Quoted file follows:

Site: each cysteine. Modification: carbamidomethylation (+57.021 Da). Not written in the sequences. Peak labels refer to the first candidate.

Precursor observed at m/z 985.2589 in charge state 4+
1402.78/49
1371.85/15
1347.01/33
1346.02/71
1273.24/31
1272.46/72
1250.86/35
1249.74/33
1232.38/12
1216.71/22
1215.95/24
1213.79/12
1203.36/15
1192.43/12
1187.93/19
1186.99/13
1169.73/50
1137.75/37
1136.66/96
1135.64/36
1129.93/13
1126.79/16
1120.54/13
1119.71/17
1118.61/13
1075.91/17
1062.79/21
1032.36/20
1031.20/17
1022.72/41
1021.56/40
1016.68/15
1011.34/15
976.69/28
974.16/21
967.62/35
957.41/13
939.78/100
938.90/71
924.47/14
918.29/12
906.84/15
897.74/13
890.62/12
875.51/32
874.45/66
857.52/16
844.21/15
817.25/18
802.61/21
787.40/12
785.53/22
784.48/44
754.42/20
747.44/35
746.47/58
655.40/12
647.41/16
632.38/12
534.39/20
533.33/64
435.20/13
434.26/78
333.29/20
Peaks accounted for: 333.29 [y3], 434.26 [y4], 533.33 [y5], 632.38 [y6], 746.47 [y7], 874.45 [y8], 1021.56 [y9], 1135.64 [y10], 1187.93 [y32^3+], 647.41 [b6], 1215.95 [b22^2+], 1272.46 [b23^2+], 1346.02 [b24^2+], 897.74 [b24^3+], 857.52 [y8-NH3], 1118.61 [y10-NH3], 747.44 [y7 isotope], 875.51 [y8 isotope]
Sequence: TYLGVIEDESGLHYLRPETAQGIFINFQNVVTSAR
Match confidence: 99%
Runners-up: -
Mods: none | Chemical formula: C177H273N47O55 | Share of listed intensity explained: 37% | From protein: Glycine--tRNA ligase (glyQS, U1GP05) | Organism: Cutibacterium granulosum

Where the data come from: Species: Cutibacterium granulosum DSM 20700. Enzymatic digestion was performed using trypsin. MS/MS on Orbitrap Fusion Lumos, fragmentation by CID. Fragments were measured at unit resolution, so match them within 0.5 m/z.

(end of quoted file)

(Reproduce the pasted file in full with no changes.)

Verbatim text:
Site: each cysteine. Modification: carbamidomethylation (+57.021 Da). Not written in the sequences. Peak labels refer to the first candidate.

Precursor observed at m/z 985.2589 in charge state 4+
1402.78/49
1371.85/15
1347.01/33
1346.02/71
1273.24/31
1272.46/72
1250.86/35
1249.74/33
1232.38/12
1216.71/22
1215.95/24
1213.79/12
1203.36/15
1192.43/12
1187.93/19
1186.99/13
1169.73/50
1137.75/37
1136.66/96
1135.64/36
1129.93/13
1126.79/16
1120.54/13
1119.71/17
1118.61/13
1075.91/17
1062.79/21
1032.36/20
1031.20/17
1022.72/41
1021.56/40
1016.68/15
1011.34/15
976.69/28
974.16/21
967.62/35
957.41/13
939.78/100
938.90/71
924.47/14
918.29/12
906.84/15
897.74/13
890.62/12
875.51/32
874.45/66
857.52/16
844.21/15
817.25/18
802.61/21
787.40/12
785.53/22
784.48/44
754.42/20
747.44/35
746.47/58
655.40/12
647.41/16
632.38/12
534.39/20
533.33/64
435.20/13
434.26/78
333.29/20
Peaks accounted for: 333.29 [y3], 434.26 [y4], 533.33 [y5], 632.38 [y6], 746.47 [y7], 874.45 [y8], 1021.56 [y9], 1135.64 [y10], 1187.93 [y32^3+], 647.41 [b6], 1215.95 [b22^2+], 1272.46 [b23^2+], 1346.02 [b24^2+], 897.74 [b24^3+], 857.52 [y8-NH3], 1118.61 [y10-NH3], 747.44 [y7 isotope], 875.51 [y8 isotope]
Sequence: TYLGVIEDESGLHYLRPETAQGIFINFQNVVTSAR
Match confidence: 99%
Runners-up: -
Mods: none | Chemical formula: C177H273N47O55 | Share of listed intensity explained: 37% | From protein: Glycine--tRNA ligase (glyQS, U1GP05) | Organism: Cutibacterium granulosum

Where the data come from: Species: Cutibacterium granulosum DSM 20700. Enzymatic digestion was performed using trypsin. MS/MS on Orbitrap Fusion Lumos, fragmentation by CID. Fragments were measured at unit resolution, so match them within 0.5 m/z.